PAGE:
- Are ECB’s Greek bond purchases really irrelevant for the private sector?
- Is Greg getting bailed out by his rich uncle?
- Taylor legislation? Rules versus discretion misunderstood
- Partisanship and dismal economics blogging
- Chris Auld’s 18 signs
- The case for negative nominal interest rates and how to attain them: Revisiting the Buiter-Eisler approach
- No Negative Rates in Euroland (yet)
- Reinhart and Rogoff’s coding mistake: Much Ado About Nothing
What is going on here?American Economic Review Ben Bernanke Central bank governance Central bank independence central banks Christopher A. Sims debt crisis debt rating Economic schools economists' joke Euro European Central Bank European Union Federal funds rate Federal Open Market Commitee Federal Reserve Financial crisis Fiscal multiplier Fiscal stimulus forecasting Gavin Davies Government bonds inflation Inflation targeting interest rate Jean Claude Trichet John B. Taylor John Cochrane John Maynard Keynes Lars Svensson Mario Draghi Michael Woodford Milton Friedman N. Gregory Mankiw New-Keynesian models Nobel Prize Paul Krugman policy rules Public debt Quantitative easing Ramsey model Ricardian Equivalence Securities Markets Programme seigniorage Standard & Poor's Taylor rule Thomas J. Sargent Treaty on European Union Unconventional monetary policy United States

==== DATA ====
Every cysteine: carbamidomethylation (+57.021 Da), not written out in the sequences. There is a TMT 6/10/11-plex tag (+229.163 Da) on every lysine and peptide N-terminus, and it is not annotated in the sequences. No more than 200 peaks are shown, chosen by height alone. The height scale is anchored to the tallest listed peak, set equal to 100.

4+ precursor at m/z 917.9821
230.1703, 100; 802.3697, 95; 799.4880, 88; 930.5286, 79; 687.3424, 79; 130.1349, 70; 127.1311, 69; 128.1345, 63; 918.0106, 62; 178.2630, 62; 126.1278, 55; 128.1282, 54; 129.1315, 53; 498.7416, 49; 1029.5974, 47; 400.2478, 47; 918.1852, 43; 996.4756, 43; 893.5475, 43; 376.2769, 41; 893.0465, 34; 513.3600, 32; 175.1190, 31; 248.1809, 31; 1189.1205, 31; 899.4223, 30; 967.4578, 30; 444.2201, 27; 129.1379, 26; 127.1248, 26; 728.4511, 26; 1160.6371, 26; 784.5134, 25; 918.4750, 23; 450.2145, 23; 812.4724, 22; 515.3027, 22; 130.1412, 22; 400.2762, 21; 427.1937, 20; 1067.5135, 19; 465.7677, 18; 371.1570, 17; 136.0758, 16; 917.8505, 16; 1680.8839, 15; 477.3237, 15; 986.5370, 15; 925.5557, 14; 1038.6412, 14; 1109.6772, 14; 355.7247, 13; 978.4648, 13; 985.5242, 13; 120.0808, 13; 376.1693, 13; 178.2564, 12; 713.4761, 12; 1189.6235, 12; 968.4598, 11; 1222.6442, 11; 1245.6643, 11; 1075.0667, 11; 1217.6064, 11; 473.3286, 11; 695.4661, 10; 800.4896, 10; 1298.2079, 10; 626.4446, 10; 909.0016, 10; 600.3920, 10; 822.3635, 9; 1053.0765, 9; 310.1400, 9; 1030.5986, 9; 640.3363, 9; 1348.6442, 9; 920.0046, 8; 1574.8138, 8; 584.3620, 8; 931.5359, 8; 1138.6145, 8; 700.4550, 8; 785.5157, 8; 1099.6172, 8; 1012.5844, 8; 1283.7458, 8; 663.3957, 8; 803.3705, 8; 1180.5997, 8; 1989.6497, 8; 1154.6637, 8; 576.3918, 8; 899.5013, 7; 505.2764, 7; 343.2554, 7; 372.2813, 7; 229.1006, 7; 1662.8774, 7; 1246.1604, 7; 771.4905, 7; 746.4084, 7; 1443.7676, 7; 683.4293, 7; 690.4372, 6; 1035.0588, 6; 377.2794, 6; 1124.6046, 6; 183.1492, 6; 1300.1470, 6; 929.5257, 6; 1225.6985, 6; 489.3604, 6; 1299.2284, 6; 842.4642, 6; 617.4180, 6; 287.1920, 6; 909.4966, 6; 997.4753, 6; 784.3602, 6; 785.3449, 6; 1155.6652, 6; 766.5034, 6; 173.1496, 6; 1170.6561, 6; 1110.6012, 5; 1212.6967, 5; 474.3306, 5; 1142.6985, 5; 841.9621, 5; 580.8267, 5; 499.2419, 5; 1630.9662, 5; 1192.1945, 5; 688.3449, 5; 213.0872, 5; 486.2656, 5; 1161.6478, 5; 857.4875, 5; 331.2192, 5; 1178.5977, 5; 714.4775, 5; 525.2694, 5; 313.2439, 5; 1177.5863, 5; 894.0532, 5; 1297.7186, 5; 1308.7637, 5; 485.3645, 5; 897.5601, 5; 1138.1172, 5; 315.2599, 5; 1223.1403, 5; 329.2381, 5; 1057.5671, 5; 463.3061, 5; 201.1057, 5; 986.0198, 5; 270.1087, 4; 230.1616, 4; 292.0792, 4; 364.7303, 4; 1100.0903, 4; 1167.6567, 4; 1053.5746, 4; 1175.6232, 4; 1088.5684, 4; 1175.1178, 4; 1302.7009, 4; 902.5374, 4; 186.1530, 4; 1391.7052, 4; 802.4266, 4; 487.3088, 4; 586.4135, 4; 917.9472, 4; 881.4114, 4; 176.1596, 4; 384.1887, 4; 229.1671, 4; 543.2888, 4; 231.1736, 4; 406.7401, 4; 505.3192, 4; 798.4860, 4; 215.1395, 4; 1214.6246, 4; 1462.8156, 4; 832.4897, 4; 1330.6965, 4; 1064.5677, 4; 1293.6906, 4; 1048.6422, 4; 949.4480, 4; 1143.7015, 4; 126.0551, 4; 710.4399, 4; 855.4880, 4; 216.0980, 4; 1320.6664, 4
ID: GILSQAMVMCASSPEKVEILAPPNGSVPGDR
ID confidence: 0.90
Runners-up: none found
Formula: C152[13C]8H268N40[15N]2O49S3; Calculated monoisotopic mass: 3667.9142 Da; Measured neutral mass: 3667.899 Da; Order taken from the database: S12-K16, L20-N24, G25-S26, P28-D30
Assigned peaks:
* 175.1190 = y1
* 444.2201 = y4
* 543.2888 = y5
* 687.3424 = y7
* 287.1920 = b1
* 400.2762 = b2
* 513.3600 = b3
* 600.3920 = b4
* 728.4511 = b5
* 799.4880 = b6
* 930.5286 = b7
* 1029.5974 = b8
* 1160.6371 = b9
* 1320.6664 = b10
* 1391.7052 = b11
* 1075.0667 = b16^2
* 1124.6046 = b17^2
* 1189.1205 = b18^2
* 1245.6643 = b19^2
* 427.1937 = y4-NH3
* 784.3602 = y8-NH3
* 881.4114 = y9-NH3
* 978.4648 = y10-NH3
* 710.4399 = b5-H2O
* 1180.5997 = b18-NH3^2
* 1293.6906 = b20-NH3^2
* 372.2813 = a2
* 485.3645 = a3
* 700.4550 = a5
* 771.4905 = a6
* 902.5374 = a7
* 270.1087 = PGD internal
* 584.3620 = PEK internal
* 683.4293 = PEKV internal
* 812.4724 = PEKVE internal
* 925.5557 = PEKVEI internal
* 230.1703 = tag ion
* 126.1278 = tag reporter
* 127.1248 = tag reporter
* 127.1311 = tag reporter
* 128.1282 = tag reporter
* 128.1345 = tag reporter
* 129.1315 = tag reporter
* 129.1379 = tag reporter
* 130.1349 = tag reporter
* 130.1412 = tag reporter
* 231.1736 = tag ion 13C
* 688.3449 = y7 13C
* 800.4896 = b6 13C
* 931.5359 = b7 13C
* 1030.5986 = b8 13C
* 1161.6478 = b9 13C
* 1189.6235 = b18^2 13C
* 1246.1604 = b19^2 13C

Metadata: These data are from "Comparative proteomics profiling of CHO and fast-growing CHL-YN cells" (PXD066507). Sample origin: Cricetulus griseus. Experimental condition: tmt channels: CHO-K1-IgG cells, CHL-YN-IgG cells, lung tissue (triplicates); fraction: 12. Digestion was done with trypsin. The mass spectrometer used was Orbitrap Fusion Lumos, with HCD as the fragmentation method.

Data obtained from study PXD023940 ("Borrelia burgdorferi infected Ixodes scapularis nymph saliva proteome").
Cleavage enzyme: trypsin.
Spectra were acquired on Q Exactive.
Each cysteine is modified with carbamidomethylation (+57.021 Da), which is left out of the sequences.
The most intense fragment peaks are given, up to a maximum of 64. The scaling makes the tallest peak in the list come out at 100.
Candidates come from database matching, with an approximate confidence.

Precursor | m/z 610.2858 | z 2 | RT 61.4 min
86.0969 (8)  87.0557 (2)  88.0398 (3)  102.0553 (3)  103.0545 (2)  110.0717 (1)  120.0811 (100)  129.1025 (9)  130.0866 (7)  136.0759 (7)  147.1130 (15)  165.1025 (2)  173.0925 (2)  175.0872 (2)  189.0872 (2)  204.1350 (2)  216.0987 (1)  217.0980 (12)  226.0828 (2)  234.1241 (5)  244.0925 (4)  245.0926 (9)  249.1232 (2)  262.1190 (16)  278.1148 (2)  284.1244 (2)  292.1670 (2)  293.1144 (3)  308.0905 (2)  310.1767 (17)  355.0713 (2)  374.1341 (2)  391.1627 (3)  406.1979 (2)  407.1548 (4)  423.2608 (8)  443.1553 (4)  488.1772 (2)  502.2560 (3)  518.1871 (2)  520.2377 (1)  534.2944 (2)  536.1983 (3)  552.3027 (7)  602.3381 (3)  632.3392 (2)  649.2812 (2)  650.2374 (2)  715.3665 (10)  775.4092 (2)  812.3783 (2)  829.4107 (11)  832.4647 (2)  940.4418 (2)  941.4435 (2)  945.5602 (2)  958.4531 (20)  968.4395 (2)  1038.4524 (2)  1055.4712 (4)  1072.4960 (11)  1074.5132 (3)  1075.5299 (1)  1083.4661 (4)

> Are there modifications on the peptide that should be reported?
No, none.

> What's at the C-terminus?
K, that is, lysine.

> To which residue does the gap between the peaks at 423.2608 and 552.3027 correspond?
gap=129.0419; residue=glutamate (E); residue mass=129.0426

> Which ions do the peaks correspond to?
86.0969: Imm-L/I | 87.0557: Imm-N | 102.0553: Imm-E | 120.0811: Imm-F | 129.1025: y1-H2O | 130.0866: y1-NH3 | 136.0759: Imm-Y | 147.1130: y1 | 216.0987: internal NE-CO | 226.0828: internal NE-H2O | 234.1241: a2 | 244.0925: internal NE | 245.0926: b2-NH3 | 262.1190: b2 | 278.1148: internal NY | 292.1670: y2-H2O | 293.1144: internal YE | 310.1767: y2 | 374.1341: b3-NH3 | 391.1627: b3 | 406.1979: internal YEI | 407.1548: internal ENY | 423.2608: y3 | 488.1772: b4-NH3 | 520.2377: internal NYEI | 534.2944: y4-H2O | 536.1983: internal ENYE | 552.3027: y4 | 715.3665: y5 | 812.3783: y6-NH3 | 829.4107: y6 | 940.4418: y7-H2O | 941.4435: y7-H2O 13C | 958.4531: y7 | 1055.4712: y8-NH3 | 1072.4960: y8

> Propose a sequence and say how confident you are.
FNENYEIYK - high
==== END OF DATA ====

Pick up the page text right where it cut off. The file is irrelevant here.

Other economics/ economists' blogs:(Needless to say, I do not necessarily agree with them or endorse them.)
Tag Archives: Andrew T. Levin
After having raised the key policy interest rate in April (from 1 to 1.25 %), the ECB kept it unchanged on June 9, thus repeating their “non-action” of May. This is a somewhat bold and perhaps unconventional move by a central bank whose overriding legal mandate is price stability. Given their own definition of price stability as meaning an annual Euro-wide HICP-inflation rate not above 2%, you would have thought that the increase in April would have been followed by further increases. After all, HICP-inflation is currently above 2.5%, and unemployment is falling slightly (continuing the downward adjustment, which I have argued earlier could have been the trigger for the … Continue reading